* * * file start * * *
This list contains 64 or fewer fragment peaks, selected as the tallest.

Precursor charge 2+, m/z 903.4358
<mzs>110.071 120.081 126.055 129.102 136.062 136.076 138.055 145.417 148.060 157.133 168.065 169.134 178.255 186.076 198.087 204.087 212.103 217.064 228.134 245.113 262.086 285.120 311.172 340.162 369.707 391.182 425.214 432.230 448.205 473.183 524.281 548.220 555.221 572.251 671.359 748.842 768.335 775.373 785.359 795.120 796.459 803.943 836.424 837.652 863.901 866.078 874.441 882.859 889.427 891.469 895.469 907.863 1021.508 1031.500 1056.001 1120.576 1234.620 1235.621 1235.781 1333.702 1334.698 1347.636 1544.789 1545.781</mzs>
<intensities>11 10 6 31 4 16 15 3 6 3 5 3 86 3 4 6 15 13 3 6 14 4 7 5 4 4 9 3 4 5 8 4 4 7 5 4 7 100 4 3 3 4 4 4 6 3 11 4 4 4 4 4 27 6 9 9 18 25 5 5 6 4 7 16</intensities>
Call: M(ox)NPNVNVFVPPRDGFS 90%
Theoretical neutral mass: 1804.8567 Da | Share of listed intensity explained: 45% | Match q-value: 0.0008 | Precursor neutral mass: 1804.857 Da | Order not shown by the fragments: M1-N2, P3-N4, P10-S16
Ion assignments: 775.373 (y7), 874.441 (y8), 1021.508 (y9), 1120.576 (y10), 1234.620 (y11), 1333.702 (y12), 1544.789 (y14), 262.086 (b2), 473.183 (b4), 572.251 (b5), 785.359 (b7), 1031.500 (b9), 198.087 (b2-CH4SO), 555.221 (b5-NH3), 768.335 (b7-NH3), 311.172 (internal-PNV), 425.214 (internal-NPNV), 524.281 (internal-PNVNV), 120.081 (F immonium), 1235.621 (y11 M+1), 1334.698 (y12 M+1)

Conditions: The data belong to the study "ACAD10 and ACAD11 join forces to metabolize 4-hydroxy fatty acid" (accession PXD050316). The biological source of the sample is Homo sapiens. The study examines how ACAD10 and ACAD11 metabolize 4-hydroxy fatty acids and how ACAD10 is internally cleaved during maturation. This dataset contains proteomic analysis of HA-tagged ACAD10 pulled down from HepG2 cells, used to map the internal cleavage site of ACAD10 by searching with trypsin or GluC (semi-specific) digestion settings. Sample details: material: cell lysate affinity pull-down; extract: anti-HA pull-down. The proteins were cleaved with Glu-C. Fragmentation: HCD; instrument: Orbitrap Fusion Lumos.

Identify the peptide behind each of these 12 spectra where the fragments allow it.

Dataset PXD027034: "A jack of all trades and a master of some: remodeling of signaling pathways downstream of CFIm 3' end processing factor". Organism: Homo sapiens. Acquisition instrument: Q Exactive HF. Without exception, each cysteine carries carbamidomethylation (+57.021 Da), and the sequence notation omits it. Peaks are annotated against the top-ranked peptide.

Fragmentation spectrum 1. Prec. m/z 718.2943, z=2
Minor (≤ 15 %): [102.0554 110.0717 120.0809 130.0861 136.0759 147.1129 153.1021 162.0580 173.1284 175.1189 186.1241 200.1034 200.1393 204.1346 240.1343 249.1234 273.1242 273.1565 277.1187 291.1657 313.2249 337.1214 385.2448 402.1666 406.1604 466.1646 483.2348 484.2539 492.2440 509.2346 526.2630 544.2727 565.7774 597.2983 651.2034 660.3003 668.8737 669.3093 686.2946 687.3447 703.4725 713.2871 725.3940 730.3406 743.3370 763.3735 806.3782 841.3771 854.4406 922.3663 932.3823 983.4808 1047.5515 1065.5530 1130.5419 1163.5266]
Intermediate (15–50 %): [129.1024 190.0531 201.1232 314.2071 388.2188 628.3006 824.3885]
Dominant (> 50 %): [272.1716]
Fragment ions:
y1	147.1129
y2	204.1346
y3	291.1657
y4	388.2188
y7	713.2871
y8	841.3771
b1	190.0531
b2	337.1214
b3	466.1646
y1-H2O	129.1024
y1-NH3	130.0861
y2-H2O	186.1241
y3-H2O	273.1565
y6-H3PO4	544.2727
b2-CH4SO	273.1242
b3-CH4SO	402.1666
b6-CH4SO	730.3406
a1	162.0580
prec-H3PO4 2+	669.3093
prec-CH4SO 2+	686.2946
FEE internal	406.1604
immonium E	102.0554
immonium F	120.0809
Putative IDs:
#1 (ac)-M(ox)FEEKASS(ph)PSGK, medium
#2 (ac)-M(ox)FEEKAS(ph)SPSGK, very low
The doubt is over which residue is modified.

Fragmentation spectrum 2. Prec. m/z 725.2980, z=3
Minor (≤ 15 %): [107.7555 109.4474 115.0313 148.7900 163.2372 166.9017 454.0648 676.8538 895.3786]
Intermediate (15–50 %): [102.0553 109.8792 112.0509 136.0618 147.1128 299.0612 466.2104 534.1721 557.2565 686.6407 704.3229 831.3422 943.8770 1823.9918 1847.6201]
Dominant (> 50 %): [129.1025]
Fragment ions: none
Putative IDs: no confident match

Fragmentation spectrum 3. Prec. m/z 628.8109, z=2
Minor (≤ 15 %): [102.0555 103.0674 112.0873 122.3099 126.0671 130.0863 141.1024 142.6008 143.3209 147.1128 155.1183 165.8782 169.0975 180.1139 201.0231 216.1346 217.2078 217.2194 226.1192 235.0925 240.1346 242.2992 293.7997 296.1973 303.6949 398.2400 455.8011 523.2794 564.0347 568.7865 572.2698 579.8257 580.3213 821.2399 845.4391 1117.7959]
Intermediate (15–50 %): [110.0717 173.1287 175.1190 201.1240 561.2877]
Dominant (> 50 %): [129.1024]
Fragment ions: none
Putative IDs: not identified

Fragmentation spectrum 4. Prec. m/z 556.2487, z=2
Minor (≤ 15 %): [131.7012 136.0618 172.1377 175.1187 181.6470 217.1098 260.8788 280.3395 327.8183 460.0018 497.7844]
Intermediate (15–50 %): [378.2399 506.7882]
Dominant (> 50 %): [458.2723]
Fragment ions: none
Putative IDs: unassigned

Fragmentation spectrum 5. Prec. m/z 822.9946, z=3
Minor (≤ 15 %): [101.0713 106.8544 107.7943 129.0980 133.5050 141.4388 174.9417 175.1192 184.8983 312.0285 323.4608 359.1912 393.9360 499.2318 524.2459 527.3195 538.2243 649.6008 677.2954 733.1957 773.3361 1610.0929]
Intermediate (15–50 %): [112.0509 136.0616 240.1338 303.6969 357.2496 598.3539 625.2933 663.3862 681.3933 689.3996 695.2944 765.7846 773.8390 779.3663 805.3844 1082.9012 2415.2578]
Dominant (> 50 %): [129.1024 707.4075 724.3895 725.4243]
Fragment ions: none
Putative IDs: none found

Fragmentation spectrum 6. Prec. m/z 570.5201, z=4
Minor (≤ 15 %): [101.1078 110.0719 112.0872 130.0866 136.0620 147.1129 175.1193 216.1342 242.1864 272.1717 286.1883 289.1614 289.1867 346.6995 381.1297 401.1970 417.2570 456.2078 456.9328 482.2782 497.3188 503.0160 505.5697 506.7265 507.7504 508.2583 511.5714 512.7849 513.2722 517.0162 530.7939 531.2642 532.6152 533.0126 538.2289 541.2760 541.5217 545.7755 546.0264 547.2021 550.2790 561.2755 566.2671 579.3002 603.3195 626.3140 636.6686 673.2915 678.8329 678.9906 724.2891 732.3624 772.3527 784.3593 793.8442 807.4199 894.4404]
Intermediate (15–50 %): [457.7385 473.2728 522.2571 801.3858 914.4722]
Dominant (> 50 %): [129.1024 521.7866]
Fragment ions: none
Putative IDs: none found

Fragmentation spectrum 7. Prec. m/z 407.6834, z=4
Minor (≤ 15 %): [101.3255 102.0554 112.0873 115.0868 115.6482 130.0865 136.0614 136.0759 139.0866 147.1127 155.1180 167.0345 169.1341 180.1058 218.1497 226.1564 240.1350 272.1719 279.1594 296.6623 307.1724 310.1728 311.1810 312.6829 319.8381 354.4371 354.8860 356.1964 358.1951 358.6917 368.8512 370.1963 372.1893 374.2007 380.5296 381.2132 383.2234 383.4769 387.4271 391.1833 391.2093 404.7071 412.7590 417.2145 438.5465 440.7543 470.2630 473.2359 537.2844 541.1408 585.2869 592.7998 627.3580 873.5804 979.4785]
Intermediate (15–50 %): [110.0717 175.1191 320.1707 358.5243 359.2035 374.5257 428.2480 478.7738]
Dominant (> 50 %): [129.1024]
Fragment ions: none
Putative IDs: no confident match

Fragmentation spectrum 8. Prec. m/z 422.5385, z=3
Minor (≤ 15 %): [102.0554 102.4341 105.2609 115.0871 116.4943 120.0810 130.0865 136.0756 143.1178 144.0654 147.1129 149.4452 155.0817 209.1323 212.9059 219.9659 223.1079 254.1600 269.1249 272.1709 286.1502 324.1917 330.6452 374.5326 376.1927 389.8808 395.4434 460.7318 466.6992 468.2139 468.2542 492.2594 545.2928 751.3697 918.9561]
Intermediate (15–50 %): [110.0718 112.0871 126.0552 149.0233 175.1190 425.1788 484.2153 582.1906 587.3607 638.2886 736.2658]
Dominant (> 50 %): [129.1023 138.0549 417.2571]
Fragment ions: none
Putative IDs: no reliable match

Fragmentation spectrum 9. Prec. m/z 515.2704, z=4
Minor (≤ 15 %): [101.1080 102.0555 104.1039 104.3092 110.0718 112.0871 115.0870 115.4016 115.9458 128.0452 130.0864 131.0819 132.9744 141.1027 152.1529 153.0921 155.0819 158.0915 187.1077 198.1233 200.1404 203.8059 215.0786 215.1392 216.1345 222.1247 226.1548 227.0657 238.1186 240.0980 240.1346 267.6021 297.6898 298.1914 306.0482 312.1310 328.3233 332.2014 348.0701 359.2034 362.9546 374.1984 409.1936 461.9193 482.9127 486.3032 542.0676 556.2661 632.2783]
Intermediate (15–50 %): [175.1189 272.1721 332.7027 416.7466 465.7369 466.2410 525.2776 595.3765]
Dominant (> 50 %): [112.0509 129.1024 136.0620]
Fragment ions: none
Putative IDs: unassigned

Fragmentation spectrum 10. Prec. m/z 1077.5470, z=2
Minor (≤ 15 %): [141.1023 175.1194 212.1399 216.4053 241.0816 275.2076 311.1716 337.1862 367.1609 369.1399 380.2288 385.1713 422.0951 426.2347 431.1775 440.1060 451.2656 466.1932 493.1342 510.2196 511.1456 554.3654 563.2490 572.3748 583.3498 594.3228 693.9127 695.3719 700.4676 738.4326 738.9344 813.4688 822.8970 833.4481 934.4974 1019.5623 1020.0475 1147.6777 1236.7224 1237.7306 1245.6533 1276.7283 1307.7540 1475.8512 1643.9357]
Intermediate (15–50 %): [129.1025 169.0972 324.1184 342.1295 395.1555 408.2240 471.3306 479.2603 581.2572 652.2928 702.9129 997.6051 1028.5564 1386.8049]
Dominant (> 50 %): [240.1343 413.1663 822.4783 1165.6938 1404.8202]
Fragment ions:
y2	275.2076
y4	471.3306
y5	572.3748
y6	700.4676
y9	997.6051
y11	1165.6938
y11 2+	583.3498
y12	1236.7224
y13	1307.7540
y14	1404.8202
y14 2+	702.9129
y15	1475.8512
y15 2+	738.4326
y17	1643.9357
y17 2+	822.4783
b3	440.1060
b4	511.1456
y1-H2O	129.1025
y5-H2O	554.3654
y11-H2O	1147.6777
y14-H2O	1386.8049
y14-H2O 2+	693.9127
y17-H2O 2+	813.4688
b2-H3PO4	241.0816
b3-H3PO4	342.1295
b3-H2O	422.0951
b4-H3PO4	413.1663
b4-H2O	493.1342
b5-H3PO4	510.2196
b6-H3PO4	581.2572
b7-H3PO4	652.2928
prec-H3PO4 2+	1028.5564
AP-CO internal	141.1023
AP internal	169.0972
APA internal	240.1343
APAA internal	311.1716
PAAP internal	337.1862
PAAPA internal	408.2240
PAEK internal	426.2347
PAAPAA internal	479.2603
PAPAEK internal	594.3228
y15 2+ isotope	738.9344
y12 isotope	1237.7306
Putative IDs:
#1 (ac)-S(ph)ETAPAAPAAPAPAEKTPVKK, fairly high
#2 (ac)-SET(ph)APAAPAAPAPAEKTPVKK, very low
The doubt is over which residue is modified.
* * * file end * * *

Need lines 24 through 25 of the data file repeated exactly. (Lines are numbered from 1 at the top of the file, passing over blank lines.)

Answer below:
b3	466.1646
y1-H2O	129.1024